Milford Sound / Piopiotahi (map) is a spectacular glacier-carved fiord in the Fiordland National Park (wikivoyage.org) on the west coast of New Zealand and is one of New Zealand’s most well known scenic attractions. On display is a spectacular combination of mountains, sheer cliffs, waterfalls and marine life. It is the best known of a series of fiords in the park, and the only one which is accessible by road.
Hailed as the eighth Wonder of the World by Rudyard Kipling, Milford Sound has been judged as the world’s top travel destination in an international survey. Over 400,000 people visit the sound every year, even though the average round trip clocks in at ten hours from Queenstown (map).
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Milford Sound can also be reached by foot, being the end of the world famous Milford Track (+wikivoyage.org), the ‘finest walk in the world’. Bookings are essential for this popular 4-day walk, as only 40 independent walkers are permitted to start it in any day (and stay in the Department of Conservation Huts).
There is also a more expensive guided walk service where walkers stay at a separate set of huts with better facilities. Catering is provided in this service, and helicopters are used to ferry baggage between the huts.
Mitre Peak (map) – rising 1,692 metres, Mitre Peak is Milford Sound’s most famous iconic attraction.
Lady Bowen Falls (map) – with almost continuous rainy days, Milford Sound is home to many temporary and permanent waterfalls. The largest permanent fall is the famous Lady Bowen Falls, located at the southeast end of the sound, north of the wharf.
Stirling Falls (map) – created by glaciers situated behind the mountains, Stirling Falls is the second largest permanent waterfall, located on the north side of Milford Sound, dropping 146 metres.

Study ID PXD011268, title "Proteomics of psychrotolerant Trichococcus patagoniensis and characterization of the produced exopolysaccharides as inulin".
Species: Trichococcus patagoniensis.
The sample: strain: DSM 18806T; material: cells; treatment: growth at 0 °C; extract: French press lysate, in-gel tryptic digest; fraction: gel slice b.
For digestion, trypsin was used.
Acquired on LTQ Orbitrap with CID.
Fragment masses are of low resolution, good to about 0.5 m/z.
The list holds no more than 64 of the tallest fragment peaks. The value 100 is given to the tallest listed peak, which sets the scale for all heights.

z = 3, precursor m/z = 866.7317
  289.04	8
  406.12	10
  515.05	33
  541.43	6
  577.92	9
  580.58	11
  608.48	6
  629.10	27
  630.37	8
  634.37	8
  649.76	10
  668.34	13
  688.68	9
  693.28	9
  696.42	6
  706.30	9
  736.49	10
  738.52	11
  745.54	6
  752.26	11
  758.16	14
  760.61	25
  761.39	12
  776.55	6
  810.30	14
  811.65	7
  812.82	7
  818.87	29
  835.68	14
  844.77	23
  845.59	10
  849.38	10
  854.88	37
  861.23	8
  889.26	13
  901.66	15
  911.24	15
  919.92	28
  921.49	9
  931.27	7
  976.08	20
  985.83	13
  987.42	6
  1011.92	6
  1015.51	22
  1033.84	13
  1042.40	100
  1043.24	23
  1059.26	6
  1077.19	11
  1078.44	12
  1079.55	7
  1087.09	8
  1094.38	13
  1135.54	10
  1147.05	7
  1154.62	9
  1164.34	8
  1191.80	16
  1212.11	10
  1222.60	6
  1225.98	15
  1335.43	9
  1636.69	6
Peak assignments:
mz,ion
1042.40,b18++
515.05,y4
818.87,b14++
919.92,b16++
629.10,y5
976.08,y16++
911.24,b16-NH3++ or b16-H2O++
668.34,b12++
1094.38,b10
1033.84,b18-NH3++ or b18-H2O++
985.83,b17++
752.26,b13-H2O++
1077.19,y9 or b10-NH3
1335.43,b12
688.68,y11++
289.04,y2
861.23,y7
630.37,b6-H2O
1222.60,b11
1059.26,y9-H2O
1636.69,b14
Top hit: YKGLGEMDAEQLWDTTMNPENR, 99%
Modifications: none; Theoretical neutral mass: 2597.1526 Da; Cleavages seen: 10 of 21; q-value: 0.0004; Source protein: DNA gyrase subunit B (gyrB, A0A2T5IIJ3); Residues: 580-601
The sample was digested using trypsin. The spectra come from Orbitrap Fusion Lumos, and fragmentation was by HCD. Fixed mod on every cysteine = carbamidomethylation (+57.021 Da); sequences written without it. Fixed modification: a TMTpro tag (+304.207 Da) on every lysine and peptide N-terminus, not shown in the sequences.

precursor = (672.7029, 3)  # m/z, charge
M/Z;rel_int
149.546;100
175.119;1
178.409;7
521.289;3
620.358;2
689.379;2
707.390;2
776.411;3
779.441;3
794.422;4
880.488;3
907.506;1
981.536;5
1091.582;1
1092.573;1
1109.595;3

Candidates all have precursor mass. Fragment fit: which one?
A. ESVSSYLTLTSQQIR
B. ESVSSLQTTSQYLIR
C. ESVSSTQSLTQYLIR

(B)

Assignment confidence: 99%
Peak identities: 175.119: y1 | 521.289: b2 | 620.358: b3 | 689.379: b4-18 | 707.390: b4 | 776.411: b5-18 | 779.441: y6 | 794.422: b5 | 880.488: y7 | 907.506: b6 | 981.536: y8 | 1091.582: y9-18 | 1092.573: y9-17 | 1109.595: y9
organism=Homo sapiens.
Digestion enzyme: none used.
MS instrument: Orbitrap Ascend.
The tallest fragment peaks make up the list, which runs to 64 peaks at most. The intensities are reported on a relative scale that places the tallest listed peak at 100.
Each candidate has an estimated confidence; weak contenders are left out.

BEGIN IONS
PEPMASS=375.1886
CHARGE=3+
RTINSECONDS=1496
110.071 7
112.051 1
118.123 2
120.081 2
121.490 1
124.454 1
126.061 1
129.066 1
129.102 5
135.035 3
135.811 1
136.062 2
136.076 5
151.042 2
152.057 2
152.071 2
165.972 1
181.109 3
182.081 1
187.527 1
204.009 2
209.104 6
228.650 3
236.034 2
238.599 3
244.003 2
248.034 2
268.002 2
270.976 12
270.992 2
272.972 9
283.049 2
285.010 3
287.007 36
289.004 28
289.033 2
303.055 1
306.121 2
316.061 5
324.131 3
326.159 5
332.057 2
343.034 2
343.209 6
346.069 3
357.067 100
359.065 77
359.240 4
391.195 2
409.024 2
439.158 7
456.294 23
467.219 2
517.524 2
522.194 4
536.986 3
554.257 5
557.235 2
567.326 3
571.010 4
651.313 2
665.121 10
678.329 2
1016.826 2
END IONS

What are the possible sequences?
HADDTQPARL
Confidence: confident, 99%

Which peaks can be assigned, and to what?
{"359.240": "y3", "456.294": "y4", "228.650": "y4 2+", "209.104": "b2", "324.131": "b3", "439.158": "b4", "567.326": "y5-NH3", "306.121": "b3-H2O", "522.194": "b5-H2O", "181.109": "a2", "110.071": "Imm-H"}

Kayaking > Your proximity to the water in a kayak just serves to make you feel even smaller, and makes the Sound seem even more vast! The pros of doing it this way are that you get to go places that the big cruise ships cannot, you see a great deal more wildlife (penguins, seals etc.) as you move more quietly through the water, you are part of a small group (between 6 and 8) and so getting more personal attention from your guide, and you get some exercise in the process.
Cons are that it is quite hard work and you should be prepared to get cold and wet. A good way of doing this kind of trip is on a ‘one day package’. You can be picked up from your lodgings early in the morning (around 06:30) in Te Anau (map) by minibus and driven to Milford, where you’re kitted out with all the relevant kayak and safety gear and given waterproof bags to take cameras and food with you. The trip lasts until late afternoon (lunch is taken in your kayaks in the middle of the Sound) and you’ll arrive back in Te Anau about 18:00.